Bed Bath & Beyond is a "hot mess" as CEO exits
Bed Bath & Beyond is facing an identity crisis that threatens to plunge the retailer closer to obsolescence.
Why it matters: Once a staple in the American shopping landscape — known for its towers of towels, wedding registries and a useful array of home goods — Bed Bath & Beyond still has some 32,000 employees and 955 stores throughout the country, including its buybuy Baby and Harmon locations.
Driving the news: The retailer's stock plummeted to a 26-year low Wednesday, after the company reported same store sales dropped 24% from a year ago and the exit of two key executives — CEO Mark Tritton and chief merchandising officer Joe Hartsig.
- "Even during these periods of industry-wide challenge, our shareholders, associates, customers and partners all expect more from us, and I couldn't agree more," newly appointed interim CEO Sue Gove said on an earnings call.
Flashback: In July 2020, Bed Bath announced it would close 200 of its namesake stores over two years. The retailer also operates 135 buybuy Baby stores and 51 stores under the names Harmon, Harmon Face Values or Face Values.
- The retailer also rolled out new store-owned brands as part of its transformation plan.
The impact: The company reported a net loss of $358 million in its latest quarter, more than 7 times worse than a year ago.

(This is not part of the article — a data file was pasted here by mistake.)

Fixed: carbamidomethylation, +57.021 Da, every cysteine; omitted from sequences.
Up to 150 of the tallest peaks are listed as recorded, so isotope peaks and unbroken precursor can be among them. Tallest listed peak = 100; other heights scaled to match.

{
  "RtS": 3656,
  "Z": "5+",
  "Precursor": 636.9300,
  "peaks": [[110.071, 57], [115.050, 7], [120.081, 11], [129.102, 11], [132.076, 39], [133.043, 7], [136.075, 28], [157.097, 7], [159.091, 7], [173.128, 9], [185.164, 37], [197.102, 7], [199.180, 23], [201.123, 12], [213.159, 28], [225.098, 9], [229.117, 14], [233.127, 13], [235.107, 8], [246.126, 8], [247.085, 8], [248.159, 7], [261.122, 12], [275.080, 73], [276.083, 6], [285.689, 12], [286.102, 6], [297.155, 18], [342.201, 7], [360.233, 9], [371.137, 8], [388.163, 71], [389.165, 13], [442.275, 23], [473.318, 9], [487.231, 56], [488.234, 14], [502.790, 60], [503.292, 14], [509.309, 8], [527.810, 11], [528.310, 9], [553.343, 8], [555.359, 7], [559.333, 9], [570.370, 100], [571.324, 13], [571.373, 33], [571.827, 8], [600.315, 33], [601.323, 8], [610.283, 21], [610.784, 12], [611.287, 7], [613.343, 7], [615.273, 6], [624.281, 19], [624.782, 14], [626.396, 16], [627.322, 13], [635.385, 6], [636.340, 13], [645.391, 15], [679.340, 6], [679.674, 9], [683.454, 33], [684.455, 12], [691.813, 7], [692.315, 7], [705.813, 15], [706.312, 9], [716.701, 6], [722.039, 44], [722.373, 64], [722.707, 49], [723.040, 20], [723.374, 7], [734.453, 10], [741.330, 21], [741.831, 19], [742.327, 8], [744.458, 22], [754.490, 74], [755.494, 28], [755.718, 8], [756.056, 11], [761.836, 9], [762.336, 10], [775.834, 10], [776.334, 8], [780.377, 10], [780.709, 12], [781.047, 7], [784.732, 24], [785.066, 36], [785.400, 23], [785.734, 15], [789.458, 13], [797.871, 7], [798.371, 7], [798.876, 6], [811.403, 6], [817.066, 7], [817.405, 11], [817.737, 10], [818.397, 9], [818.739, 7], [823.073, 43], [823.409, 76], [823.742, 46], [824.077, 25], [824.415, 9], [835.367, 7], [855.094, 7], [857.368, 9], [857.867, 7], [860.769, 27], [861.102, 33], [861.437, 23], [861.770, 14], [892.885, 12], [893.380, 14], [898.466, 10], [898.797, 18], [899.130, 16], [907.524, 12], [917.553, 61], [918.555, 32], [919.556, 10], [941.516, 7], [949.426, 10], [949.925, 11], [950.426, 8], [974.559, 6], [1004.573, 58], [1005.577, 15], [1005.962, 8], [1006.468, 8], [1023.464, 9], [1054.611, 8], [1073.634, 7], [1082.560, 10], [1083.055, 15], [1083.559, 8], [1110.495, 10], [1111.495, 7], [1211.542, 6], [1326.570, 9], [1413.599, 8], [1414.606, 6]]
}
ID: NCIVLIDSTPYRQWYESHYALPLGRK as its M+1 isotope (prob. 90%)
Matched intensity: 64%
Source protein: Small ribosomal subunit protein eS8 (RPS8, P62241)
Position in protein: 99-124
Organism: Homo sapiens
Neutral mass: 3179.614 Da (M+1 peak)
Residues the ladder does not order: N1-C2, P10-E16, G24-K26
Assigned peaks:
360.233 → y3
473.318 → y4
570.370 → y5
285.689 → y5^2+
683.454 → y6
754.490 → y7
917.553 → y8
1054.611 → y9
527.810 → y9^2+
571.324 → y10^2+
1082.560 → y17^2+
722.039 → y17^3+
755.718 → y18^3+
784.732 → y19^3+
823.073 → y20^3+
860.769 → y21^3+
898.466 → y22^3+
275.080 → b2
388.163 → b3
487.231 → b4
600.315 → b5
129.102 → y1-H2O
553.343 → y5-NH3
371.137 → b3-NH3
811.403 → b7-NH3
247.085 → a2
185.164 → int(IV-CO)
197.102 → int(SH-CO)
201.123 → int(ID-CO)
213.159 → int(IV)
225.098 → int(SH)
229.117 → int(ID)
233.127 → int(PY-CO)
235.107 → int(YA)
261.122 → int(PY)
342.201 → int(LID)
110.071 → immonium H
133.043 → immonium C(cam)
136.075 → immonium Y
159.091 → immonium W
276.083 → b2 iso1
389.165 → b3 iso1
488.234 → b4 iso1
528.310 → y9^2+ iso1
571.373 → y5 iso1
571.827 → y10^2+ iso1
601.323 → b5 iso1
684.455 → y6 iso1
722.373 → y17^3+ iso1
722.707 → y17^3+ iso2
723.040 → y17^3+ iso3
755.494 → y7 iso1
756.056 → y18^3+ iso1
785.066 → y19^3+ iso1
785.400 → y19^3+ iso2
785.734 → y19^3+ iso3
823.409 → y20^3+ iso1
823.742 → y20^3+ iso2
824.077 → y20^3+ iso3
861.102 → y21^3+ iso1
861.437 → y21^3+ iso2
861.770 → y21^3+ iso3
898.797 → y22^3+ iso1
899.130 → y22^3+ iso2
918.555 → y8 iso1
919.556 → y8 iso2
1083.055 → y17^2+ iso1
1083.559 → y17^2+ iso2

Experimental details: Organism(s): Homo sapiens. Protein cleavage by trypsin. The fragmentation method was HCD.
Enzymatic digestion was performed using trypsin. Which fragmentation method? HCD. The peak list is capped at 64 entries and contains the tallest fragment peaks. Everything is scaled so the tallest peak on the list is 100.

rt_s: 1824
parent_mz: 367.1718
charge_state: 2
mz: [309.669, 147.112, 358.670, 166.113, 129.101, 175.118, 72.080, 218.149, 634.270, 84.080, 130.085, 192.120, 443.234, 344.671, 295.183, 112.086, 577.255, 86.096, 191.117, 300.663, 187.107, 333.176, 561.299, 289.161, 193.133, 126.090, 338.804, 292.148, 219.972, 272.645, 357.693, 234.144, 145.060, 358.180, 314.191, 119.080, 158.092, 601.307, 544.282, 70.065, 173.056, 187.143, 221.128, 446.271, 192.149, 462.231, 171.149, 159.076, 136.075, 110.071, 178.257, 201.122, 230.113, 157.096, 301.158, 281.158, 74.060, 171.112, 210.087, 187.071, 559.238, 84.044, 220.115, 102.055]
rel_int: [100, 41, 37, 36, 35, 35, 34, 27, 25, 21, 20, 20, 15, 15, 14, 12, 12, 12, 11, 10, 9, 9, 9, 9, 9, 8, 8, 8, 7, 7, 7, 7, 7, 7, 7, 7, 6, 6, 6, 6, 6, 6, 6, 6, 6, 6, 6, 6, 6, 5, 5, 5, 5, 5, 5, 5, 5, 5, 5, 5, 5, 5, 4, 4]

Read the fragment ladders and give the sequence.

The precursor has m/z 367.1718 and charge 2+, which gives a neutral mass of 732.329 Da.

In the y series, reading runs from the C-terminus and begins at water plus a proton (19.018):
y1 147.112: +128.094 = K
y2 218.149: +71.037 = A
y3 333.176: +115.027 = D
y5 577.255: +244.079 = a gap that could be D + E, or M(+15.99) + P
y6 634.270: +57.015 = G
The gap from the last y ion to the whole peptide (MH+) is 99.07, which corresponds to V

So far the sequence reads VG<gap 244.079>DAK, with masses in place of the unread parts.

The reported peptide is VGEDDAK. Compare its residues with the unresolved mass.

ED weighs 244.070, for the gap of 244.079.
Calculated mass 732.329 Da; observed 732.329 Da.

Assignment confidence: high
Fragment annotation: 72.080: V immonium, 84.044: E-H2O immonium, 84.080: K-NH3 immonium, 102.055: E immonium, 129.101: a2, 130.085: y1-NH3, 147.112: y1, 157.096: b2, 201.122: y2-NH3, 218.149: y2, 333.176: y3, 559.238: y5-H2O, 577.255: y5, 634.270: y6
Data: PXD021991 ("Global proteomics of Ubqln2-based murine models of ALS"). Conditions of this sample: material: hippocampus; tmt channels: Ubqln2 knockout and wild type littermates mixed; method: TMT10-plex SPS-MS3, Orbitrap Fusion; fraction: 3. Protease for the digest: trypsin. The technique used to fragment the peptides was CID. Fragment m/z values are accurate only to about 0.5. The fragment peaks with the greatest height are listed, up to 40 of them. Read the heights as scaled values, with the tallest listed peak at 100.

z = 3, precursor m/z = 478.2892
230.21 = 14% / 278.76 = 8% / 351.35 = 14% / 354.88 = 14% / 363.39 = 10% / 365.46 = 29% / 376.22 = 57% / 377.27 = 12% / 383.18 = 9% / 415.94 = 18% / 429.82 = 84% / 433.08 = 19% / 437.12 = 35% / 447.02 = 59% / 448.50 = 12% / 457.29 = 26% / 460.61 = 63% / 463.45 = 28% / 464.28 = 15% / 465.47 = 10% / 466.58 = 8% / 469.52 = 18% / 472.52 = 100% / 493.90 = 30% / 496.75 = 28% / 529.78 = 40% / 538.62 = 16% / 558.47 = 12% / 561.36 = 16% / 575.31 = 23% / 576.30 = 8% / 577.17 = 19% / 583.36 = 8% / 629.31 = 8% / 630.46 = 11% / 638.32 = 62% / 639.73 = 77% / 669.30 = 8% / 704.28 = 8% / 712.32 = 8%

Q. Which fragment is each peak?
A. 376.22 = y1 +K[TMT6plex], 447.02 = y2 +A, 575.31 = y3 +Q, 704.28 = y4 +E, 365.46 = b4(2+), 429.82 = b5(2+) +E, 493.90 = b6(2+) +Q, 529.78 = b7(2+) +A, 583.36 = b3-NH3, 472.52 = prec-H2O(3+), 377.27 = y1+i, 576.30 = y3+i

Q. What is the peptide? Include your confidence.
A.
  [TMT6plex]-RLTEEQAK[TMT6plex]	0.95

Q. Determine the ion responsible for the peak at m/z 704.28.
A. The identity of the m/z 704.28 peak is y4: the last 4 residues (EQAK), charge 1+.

- Former Target executive Tritton's reinvention efforts, such as briefly limiting coupons and decluttering stores, have led the company into in a "hot mess," GlobalData retail analyst Neil Saunders wrote Wednesday.
- "The truth is that Bed Bath & Beyond’s transformation strategy has not worked," Saunders said. He described the company's new brands as "mediocre" and said it completely neglected services like wedding registries while dropping the ball on operations.
The big picture: The company is also swimming in excess inventory, a problem that has plagued other retailers who overcorrected for supply chain issues.
- During its latest fiscal quarter, Bed Bath's stockpiles ended 15% higher than last year, even as sales fell 25% — a difference that zapped $500 million in cash, CFO Gustavo Arnal told analysts.
- Earlier in the year, the company disclosed that $175 million in revenue was lost because shipments didn't arrive on time.
State of play: Last week, Bank of America analysts said they discovered Bed Bath stores lowering air conditioning to cut costs.
- The retailer told Axios that wasn't a corporate directive.
What to watch: Grove did not rule out a potential sale of Bed Bath's buybuy Baby business, which could raise money to help the company chart yet another turnaround plan.
- But that might only deliver "short term relief," Saunders said. "It is really akin to sticking some Band-Aids over holes in the main Bed Bath & Beyond business. In other words, it is not a solution."
- For now, expect to see more merchandise markdowns, Arnal said, and a pause on store renovations as the retailer tries to regain its footing.
Additional reporting by Hope King